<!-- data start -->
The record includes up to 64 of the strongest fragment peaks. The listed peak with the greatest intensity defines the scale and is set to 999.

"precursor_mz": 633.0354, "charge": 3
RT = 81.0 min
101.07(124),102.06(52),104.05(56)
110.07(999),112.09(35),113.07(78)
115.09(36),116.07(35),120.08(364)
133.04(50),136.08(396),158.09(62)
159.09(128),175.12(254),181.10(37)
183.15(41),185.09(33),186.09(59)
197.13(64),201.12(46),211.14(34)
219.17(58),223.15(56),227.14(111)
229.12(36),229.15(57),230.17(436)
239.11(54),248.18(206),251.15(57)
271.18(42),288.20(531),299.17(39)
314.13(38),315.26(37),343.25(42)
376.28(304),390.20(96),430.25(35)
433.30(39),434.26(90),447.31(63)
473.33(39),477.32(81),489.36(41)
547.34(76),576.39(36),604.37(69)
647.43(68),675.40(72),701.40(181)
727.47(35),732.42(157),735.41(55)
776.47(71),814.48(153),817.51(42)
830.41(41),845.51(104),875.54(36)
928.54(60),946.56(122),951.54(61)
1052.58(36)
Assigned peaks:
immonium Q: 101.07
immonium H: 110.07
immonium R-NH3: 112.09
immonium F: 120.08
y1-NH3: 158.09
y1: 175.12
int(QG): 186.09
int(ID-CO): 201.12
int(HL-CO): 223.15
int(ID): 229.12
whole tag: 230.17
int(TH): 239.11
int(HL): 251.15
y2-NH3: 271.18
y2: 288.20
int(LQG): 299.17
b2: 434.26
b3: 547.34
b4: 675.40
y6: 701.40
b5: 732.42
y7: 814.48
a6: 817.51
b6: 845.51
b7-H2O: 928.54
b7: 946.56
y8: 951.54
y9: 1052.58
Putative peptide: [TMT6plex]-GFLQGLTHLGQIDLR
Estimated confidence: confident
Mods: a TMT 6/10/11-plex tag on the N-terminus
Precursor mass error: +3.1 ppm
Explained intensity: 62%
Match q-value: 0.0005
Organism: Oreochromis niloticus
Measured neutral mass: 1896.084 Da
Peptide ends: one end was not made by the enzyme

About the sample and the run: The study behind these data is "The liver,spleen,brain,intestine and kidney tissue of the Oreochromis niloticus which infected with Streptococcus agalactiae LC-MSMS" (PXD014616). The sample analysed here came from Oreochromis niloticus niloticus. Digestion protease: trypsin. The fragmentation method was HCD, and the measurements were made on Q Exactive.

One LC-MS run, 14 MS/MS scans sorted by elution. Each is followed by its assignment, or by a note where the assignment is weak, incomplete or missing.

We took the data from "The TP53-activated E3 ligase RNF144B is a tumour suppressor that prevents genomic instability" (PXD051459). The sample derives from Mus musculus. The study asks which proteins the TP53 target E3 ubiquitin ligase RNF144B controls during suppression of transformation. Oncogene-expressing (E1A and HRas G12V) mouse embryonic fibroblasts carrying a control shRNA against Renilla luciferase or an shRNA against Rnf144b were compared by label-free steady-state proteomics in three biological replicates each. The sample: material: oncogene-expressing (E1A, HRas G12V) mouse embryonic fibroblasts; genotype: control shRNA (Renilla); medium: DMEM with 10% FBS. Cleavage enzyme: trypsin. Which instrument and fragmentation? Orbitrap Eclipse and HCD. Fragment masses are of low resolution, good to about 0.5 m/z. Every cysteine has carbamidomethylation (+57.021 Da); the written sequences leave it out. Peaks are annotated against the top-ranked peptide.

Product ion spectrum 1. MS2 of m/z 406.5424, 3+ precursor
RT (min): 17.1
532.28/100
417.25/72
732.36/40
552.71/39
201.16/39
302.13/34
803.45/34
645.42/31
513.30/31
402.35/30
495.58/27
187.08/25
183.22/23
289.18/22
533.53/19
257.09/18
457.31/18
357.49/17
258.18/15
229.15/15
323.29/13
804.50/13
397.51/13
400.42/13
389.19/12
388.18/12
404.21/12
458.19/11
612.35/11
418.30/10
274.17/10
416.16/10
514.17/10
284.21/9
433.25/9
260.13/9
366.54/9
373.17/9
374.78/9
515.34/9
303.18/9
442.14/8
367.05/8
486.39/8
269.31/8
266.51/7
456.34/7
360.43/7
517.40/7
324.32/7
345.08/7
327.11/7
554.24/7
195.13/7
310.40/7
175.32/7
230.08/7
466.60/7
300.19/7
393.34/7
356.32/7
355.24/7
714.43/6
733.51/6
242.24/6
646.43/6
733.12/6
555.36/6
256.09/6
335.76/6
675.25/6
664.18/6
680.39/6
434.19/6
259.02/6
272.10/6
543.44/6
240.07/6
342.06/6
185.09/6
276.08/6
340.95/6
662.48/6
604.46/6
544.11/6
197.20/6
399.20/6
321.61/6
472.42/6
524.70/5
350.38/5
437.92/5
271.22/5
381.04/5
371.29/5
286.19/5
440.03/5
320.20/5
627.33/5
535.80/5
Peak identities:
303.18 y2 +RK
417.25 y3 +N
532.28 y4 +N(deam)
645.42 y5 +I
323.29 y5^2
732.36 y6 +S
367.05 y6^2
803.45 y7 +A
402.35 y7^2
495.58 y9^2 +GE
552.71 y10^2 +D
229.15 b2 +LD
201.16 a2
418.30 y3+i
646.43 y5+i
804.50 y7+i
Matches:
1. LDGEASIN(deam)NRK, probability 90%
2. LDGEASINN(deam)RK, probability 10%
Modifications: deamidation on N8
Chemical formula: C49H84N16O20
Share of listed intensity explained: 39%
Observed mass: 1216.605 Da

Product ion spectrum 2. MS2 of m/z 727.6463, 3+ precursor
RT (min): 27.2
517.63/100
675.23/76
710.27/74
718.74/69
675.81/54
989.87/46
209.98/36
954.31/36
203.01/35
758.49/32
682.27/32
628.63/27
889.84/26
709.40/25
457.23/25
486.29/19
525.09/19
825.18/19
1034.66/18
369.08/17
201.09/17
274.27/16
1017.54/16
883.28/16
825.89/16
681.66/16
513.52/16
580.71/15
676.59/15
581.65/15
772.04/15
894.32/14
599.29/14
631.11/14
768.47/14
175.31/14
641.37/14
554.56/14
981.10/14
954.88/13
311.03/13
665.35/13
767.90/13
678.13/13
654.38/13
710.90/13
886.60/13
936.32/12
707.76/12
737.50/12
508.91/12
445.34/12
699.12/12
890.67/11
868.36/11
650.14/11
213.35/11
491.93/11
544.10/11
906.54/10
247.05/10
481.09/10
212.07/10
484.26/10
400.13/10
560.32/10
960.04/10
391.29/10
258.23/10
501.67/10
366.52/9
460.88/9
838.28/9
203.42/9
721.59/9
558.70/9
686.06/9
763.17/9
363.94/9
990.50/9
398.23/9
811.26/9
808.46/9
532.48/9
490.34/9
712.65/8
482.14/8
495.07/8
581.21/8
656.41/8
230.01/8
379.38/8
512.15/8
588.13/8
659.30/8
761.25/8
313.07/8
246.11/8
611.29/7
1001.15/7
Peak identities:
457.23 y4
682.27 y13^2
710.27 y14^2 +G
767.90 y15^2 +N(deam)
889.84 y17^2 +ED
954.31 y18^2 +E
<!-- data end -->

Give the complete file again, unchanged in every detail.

The record includes up to 64 of the strongest fragment peaks. The listed peak with the greatest intensity defines the scale and is set to 999.

"precursor_mz": 633.0354, "charge": 3
RT = 81.0 min
101.07(124),102.06(52),104.05(56)
110.07(999),112.09(35),113.07(78)
115.09(36),116.07(35),120.08(364)
133.04(50),136.08(396),158.09(62)
159.09(128),175.12(254),181.10(37)
183.15(41),185.09(33),186.09(59)
197.13(64),201.12(46),211.14(34)
219.17(58),223.15(56),227.14(111)
229.12(36),229.15(57),230.17(436)
239.11(54),248.18(206),251.15(57)
271.18(42),288.20(531),299.17(39)
314.13(38),315.26(37),343.25(42)
376.28(304),390.20(96),430.25(35)
433.30(39),434.26(90),447.31(63)
473.33(39),477.32(81),489.36(41)
547.34(76),576.39(36),604.37(69)
647.43(68),675.40(72),701.40(181)
727.47(35),732.42(157),735.41(55)
776.47(71),814.48(153),817.51(42)
830.41(41),845.51(104),875.54(36)
928.54(60),946.56(122),951.54(61)
1052.58(36)
Assigned peaks:
immonium Q: 101.07
immonium H: 110.07
immonium R-NH3: 112.09
immonium F: 120.08
y1-NH3: 158.09
y1: 175.12
int(QG): 186.09
int(ID-CO): 201.12
int(HL-CO): 223.15
int(ID): 229.12
whole tag: 230.17
int(TH): 239.11
int(HL): 251.15
y2-NH3: 271.18
y2: 288.20
int(LQG): 299.17
b2: 434.26
b3: 547.34
b4: 675.40
y6: 701.40
b5: 732.42
y7: 814.48
a6: 817.51
b6: 845.51
b7-H2O: 928.54
b7: 946.56
y8: 951.54
y9: 1052.58
Putative peptide: [TMT6plex]-GFLQGLTHLGQIDLR
Estimated confidence: confident
Mods: a TMT 6/10/11-plex tag on the N-terminus
Precursor mass error: +3.1 ppm
Explained intensity: 62%
Match q-value: 0.0005
Organism: Oreochromis niloticus
Measured neutral mass: 1896.084 Da
Peptide ends: one end was not made by the enzyme

About the sample and the run: The study behind these data is "The liver,spleen,brain,intestine and kidney tissue of the Oreochromis niloticus which infected with Streptococcus agalactiae LC-MSMS" (PXD014616). The sample analysed here came from Oreochromis niloticus niloticus. Digestion protease: trypsin. The fragmentation method was HCD, and the measurements were made on Q Exactive.

One LC-MS run, 14 MS/MS scans sorted by elution. Each is followed by its assignment, or by a note where the assignment is weak, incomplete or missing.

We took the data from "The TP53-activated E3 ligase RNF144B is a tumour suppressor that prevents genomic instability" (PXD051459). The sample derives from Mus musculus. The study asks which proteins the TP53 target E3 ubiquitin ligase RNF144B controls during suppression of transformation. Oncogene-expressing (E1A and HRas G12V) mouse embryonic fibroblasts carrying a control shRNA against Renilla luciferase or an shRNA against Rnf144b were compared by label-free steady-state proteomics in three biological replicates each. The sample: material: oncogene-expressing (E1A, HRas G12V) mouse embryonic fibroblasts; genotype: control shRNA (Renilla); medium: DMEM with 10% FBS. Cleavage enzyme: trypsin. Which instrument and fragmentation? Orbitrap Eclipse and HCD. Fragment masses are of low resolution, good to about 0.5 m/z. Every cysteine has carbamidomethylation (+57.021 Da); the written sequences leave it out. Peaks are annotated against the top-ranked peptide.

Product ion spectrum 1. MS2 of m/z 406.5424, 3+ precursor
RT (min): 17.1
532.28/100
417.25/72
732.36/40
552.71/39
201.16/39
302.13/34
803.45/34
645.42/31
513.30/31
402.35/30
495.58/27
187.08/25
183.22/23
289.18/22
533.53/19
257.09/18
457.31/18
357.49/17
258.18/15
229.15/15
323.29/13
804.50/13
397.51/13
400.42/13
389.19/12
388.18/12
404.21/12
458.19/11
612.35/11
418.30/10
274.17/10
416.16/10
514.17/10
284.21/9
433.25/9
260.13/9
366.54/9
373.17/9
374.78/9
515.34/9
303.18/9
442.14/8
367.05/8
486.39/8
269.31/8
266.51/7
456.34/7
360.43/7
517.40/7
324.32/7
345.08/7
327.11/7
554.24/7
195.13/7
310.40/7
175.32/7
230.08/7
466.60/7
300.19/7
393.34/7
356.32/7
355.24/7
714.43/6
733.51/6
242.24/6
646.43/6
733.12/6
555.36/6
256.09/6
335.76/6
675.25/6
664.18/6
680.39/6
434.19/6
259.02/6
272.10/6
543.44/6
240.07/6
342.06/6
185.09/6
276.08/6
340.95/6
662.48/6
604.46/6
544.11/6
197.20/6
399.20/6
321.61/6
472.42/6
524.70/5
350.38/5
437.92/5
271.22/5
381.04/5
371.29/5
286.19/5
440.03/5
320.20/5
627.33/5
535.80/5
Peak identities:
303.18 y2 +RK
417.25 y3 +N
532.28 y4 +N(deam)
645.42 y5 +I
323.29 y5^2
732.36 y6 +S
367.05 y6^2
803.45 y7 +A
402.35 y7^2
495.58 y9^2 +GE
552.71 y10^2 +D
229.15 b2 +LD
201.16 a2
418.30 y3+i
646.43 y5+i
804.50 y7+i
Matches:
1. LDGEASIN(deam)NRK, probability 90%
2. LDGEASINN(deam)RK, probability 10%
Modifications: deamidation on N8
Chemical formula: C49H84N16O20
Share of listed intensity explained: 39%
Observed mass: 1216.605 Da

Product ion spectrum 2. MS2 of m/z 727.6463, 3+ precursor
RT (min): 27.2
517.63/100
675.23/76
710.27/74
718.74/69
675.81/54
989.87/46
209.98/36
954.31/36
203.01/35
758.49/32
682.27/32
628.63/27
889.84/26
709.40/25
457.23/25
486.29/19
525.09/19
825.18/19
1034.66/18
369.08/17
201.09/17
274.27/16
1017.54/16
883.28/16
825.89/16
681.66/16
513.52/16
580.71/15
676.59/15
581.65/15
772.04/15
894.32/14
599.29/14
631.11/14
768.47/14
175.31/14
641.37/14
554.56/14
981.10/14
954.88/13
311.03/13
665.35/13
767.90/13
678.13/13
654.38/13
710.90/13
886.60/13
936.32/12
707.76/12
737.50/12
508.91/12
445.34/12
699.12/12
890.67/11
868.36/11
650.14/11
213.35/11
491.93/11
544.10/11
906.54/10
247.05/10
481.09/10
212.07/10
484.26/10
400.13/10
560.32/10
960.04/10
391.29/10
258.23/10
501.67/10
366.52/9
460.88/9
838.28/9
203.42/9
721.59/9
558.70/9
686.06/9
763.17/9
363.94/9
990.50/9
398.23/9
811.26/9
808.46/9
532.48/9
490.34/9
712.65/8
482.14/8
495.07/8
581.21/8
656.41/8
230.01/8
379.38/8
512.15/8
588.13/8
659.30/8
761.25/8
313.07/8
246.11/8
611.29/7
1001.15/7
Peak identities:
457.23 y4
682.27 y13^2
710.27 y14^2 +G
767.90 y15^2 +N(deam)
889.84 y17^2 +ED
954.31 y18^2 +E